Nov. 5 Thank Your Lucky Stars: A Flash Fiction Reading by Sherri Flick
Sherrie Flick has been exploring the flash fiction form—stories under 1,000 words—for decades. She reads from her new collection, Thank Your Lucky Stars, comprising 50 stories, from micro to long, that use compression and nuance to create fully formed worlds. Dan Chaon praises its stories’ “astonishing scope, as vast as our American states. Sherrie Flick seems to know something about all of us, and she’s telling our secrets.” Her novel Reconsidering Happiness was a semi-finalist for the VCU First Novelist Award and her debut collection, Whiskey, Etc.,was named a 2016 Entropy Best Fiction Book and won a Foreword INDIES bronze prize. Her work has appeared in W.W. Norton’s Flash Fiction Forward, New Sudden Fiction, and New Micro, along with Ploughshares, SmokeLong Quarterly, and Pie & Whiskey: Writers under the Influence of Butter & Booze. Flick teaches in the Food Studies and MFA programs at Pittsburgh’s Chatham University. Books available for signing.
Nov. 12 Eat Like a Maisel: A St. Louis Jewish Book Festival Joint Event
Anthony LeDonne explores the culinary world of 1950s Manhattan, honoring beloved classics yet offering a fresh take with modern ingredients and techniques. The hit show The Marvelous Mrs. Maisel inspired LeDonne’s fun, unofficial cookbook that lets fans drop into the Maisels’ kitchen and see how to eat, drink, and entertain just as they do. LeDonne includes stunning photography, cleverly integrates the comedy world, and nods to eating and drinking in New York City. This event is presented in partnership with the 40th Annual St. Louis Jewish Book Festival, Nov. 4-18, 2018. https://jccstl.com/arts-ideas/st-louis-jewish-book-festival/. Books available for signing. Time: 1:00-2:00pm Location: Jewish Community Center, Staenberg Family Complex, 2 Millstone Campus Dr., Creve Coeur, 63146. Email Lucask@umsl.edu for information on Monday Noon Series audience ticketing for Nov.12 event.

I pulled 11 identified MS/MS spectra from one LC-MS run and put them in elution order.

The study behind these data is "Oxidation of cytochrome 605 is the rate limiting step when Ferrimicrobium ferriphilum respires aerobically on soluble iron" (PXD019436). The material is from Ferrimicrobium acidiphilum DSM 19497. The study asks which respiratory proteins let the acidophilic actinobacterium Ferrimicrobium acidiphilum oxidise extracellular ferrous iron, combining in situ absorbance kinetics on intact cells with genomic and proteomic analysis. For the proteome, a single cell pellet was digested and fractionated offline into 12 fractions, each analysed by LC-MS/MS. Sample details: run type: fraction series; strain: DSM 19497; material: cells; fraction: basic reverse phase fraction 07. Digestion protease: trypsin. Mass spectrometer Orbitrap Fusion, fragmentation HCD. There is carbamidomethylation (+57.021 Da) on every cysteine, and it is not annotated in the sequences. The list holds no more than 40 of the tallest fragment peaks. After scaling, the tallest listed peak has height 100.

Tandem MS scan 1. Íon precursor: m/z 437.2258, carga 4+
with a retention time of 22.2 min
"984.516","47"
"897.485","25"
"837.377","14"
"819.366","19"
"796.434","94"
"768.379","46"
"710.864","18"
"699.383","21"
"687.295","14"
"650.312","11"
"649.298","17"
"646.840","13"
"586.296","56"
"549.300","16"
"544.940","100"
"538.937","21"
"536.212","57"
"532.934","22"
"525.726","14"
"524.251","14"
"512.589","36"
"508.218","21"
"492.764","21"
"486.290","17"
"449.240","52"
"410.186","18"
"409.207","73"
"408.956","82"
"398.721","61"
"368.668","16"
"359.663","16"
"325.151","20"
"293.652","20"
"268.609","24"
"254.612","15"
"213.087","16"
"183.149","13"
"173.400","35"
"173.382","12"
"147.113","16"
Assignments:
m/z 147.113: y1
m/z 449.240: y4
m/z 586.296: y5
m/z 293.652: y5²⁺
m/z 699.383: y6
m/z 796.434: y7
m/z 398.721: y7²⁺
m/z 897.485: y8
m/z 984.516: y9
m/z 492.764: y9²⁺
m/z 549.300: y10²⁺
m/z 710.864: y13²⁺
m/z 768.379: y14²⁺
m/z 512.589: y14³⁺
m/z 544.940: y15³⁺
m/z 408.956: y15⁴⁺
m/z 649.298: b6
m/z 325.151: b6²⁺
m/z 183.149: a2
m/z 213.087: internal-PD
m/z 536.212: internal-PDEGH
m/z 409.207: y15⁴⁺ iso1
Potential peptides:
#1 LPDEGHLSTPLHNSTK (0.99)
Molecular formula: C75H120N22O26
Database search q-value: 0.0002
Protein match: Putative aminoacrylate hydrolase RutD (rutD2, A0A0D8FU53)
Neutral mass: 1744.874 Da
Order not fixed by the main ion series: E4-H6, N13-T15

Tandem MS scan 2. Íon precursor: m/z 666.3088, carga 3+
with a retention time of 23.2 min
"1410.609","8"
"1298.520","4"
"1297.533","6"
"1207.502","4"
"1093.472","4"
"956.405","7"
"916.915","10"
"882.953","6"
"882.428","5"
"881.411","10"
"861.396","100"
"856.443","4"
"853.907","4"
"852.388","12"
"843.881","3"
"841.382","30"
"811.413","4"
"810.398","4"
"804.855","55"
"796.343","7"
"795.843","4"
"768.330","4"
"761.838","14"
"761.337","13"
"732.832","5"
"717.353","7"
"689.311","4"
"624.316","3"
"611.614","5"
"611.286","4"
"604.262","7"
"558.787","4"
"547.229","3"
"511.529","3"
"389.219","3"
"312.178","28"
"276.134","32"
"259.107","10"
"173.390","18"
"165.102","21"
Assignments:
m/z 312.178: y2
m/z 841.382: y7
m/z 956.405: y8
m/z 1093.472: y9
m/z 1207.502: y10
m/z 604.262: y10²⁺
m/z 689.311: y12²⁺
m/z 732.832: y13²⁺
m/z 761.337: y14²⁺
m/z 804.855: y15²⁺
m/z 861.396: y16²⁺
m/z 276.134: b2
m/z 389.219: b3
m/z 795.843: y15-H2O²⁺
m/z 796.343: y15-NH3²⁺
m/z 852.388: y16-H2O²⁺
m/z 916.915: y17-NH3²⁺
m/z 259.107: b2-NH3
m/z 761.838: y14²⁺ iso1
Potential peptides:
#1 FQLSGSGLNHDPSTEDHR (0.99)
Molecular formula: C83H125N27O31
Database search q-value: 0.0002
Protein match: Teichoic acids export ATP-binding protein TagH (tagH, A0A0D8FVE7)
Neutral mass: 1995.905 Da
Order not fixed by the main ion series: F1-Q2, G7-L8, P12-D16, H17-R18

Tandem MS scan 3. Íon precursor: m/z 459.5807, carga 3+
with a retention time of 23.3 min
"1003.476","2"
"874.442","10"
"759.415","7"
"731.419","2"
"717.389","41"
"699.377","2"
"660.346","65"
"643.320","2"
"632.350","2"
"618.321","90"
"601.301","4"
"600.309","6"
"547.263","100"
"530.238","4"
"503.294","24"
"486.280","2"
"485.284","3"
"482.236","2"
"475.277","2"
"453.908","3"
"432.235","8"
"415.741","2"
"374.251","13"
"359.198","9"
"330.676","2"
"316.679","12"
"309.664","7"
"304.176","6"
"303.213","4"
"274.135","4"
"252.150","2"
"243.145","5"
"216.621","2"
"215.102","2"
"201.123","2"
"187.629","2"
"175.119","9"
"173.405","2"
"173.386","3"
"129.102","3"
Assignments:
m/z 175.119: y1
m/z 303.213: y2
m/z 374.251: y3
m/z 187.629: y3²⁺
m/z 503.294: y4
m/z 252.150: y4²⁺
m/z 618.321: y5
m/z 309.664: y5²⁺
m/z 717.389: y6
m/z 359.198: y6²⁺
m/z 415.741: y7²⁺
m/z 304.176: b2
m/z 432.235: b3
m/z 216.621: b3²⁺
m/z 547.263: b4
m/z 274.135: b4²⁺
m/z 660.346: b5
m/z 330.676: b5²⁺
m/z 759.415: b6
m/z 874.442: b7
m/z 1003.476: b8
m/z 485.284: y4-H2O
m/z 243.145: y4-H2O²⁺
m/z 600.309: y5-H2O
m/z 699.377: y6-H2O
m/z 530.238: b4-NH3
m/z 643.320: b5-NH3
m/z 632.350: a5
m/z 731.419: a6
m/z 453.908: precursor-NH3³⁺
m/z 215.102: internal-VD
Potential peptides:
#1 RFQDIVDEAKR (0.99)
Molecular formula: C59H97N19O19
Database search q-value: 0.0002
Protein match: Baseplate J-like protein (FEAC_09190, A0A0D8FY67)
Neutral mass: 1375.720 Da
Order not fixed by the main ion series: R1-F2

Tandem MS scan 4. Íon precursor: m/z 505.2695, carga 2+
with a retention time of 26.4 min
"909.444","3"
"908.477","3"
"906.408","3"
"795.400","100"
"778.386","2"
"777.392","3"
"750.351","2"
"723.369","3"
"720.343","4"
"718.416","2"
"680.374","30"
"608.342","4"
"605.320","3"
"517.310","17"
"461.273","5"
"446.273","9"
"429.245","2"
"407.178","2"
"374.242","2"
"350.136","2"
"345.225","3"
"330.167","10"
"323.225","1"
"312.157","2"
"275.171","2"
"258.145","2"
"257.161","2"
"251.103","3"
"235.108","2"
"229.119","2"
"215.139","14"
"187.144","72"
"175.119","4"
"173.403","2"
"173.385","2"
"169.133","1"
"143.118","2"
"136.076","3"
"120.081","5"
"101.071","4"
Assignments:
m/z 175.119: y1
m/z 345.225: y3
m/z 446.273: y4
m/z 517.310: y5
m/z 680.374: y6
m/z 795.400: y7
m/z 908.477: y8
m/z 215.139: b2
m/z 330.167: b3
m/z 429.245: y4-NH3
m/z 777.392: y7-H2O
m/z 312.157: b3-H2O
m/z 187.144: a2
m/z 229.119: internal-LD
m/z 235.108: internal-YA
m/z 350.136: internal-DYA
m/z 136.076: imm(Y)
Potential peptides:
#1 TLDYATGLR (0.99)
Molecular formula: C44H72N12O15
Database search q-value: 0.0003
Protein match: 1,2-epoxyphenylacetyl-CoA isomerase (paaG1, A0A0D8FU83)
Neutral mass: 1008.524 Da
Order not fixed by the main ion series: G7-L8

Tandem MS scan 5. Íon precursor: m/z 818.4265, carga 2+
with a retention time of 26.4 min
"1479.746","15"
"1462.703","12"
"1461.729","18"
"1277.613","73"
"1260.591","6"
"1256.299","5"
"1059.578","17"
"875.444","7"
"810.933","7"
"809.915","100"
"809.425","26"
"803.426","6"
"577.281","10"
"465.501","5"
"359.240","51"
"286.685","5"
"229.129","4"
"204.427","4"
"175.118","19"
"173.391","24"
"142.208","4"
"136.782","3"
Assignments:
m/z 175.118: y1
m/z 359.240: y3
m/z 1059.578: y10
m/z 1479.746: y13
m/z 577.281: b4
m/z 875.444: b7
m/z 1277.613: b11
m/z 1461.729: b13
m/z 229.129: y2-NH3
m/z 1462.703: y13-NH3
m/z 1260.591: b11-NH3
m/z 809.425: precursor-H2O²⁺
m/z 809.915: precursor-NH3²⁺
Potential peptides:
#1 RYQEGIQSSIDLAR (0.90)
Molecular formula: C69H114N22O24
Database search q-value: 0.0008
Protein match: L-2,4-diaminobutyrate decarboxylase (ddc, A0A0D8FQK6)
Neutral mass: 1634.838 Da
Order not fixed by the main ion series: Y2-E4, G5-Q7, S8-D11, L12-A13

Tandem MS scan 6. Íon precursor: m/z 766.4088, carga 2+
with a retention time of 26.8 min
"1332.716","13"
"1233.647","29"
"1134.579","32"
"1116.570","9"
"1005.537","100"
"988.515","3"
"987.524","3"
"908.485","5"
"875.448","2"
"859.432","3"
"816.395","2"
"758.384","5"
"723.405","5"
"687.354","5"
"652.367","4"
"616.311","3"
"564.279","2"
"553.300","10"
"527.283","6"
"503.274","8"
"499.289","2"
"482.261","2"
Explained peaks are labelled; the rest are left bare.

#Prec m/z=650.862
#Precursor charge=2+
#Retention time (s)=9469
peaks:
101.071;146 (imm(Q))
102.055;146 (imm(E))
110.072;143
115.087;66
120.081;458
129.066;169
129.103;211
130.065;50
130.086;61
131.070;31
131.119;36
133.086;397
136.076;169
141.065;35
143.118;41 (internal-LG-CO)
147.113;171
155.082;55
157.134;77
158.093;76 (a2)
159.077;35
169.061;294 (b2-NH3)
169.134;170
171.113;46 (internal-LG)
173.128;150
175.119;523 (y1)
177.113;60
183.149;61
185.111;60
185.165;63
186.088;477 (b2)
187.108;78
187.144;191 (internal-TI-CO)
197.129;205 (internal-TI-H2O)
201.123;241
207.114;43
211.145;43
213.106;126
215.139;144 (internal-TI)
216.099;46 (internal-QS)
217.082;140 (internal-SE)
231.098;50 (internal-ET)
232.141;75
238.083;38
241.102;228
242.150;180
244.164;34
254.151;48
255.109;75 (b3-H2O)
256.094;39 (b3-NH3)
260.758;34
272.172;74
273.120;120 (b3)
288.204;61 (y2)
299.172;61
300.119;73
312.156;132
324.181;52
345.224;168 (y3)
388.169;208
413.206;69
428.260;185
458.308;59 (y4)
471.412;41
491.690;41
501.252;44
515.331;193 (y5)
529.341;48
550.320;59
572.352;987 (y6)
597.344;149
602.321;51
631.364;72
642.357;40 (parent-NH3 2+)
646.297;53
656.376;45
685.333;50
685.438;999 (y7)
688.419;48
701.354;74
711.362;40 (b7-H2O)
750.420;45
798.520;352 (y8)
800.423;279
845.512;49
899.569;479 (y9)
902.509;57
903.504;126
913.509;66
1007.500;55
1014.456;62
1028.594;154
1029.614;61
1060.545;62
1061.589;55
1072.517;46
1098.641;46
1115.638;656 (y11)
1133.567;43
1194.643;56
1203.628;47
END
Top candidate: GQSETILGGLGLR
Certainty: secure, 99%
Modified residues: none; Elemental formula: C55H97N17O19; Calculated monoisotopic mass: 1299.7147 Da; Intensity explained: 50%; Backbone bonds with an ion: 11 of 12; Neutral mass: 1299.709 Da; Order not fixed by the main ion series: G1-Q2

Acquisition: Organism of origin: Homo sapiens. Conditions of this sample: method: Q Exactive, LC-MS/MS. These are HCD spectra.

For more information for the Monday Noon Series—email Karen Lucas: firstname.lastname@example.org
Parking and buildings are disabled accessible.
UMSL Campus accessible by Metro Transit (bus and MetroLink) and serviced by free campus shuttle.